Leaders of Operation Warp Speed said Wednesday they will not abandon plans to reserve half of the available Pfizer doses when the coronavirus vaccine campaign launches in the coming days, even though new data showed a level of protection after the first shot of the two-dose regimen.
There may come a time when production is humming along fast enough to distribute all doses in hand and bank on the second doses being in the pipeline, officials said.
For now, the operation will play it safe when it sends its first shipments of vaccine within 24 hours of Food and Drug Administration approval.
It is reserving 500,000 doses out of the initial tranche of 6.4 million, in case of mishaps, and splitting the remainder by half, to ensure the first recipients are guaranteed their second dose 21 days after the first one.
Human trials showed the initial dose and booster shot were incredibly effective in staving off the coronavirus disease that’s ravaged the world and killed over 287,000 in the U.S.
“I think it would be a mistake to knowingly distribute a vaccine in non-respect of the label,” said Moncef Slaoui, the science adviser to Operation Warp Speed — President Trump’s initiative to speed vaccines to approval and distribution in record time.
Former FDA Commissioner Scott Gottlieb and others argue the federal operation should accept some risk and use all the doses they have in hand at once, given the extent of the crisis and evidence that one shot offered some level of protection.
“Given the raging plague that is currently killing at a rate that exceeds almost everything that we’ve seen in this country, I’d rather take the partial protection and hope the second doses get there in time,” Arthur Caplan, a bioethics professor at New York University School of Medicine, told The Washington Times.
But making sudden changes to what was prescribed by trials would sow doubts in the rollout at a time when the U.S. can ill-afford greater vaccine hesitancy, Mr. Slaoui said.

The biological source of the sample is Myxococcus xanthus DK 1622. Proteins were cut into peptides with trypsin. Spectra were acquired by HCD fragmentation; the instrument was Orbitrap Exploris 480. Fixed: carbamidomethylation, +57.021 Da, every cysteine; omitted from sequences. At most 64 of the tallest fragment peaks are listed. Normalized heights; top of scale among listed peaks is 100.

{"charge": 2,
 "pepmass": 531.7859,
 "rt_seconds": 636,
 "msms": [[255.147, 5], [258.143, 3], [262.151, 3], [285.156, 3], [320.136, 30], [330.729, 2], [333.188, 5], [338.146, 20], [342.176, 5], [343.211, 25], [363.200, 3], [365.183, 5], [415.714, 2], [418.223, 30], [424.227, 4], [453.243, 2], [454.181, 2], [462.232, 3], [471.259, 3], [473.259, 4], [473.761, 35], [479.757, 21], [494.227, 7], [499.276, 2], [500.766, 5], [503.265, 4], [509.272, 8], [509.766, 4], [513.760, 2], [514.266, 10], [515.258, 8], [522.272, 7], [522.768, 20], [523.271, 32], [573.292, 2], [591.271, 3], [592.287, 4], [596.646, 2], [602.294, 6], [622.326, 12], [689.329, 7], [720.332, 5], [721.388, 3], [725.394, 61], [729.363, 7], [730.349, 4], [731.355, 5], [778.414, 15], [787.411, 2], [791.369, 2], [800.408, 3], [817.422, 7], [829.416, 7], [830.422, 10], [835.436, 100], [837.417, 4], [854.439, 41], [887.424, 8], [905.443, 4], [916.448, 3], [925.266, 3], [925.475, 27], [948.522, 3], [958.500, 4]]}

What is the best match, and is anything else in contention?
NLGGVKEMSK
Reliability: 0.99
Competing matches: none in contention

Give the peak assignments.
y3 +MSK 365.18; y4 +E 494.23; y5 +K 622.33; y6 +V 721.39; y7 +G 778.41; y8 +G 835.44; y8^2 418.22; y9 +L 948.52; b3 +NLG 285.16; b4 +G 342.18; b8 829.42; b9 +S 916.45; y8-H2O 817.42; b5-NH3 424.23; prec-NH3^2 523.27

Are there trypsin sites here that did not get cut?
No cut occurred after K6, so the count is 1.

Other federal officials said they did not want to mess with carefully laid plans for initial distribution to the states, and that they needed to account for the vagaries of medicine production in the early going.
The FDA is poised to grant emergency approval to the Pfizer vaccine in the next several days. The U.S. is stockpiling doses of the vaccine ahead of time and storing them in ultra-low freezers in Kalamazoo, Michigan. The vials last for up to six months if stored at minus-94 degrees Fahrenheit.
Operation Warp Speed said it expects to have enough doses to give 20 million people their first shots before the end of the year, noting Moderna is right behind Pfizer in the approval process. The week-by-week rollout will start with health workers and residents of long-term care facilities, before expanding outward to other priority groups as production ramps up and other vaccines come online.
All told, the operation expects to have enough doses to vaccinate 100 million people in the U.S. through the end of March and enough to vaccinate any American that wants the vaccines by the end of June.
Canadian regulators approved the Pfizer vaccine on Wednesday, paving the way for its vaccination campaign to start next week. It expects to receive about 250,000 doses this month.
The U.K. on Tuesday become the first country to use the Pfizer shots outside of clinical trials.
British regulators said people who’ve experienced severe allergic reactions in the past should not take the Pfizer shots while they investigate adverse reactions in a pair of National Health Services staffers with a history of allergies.
Operation Warp Speed officials said an advisory panel that will discuss the Pfizer vaccine with the FDA on Thursday will likely consider a similar warning.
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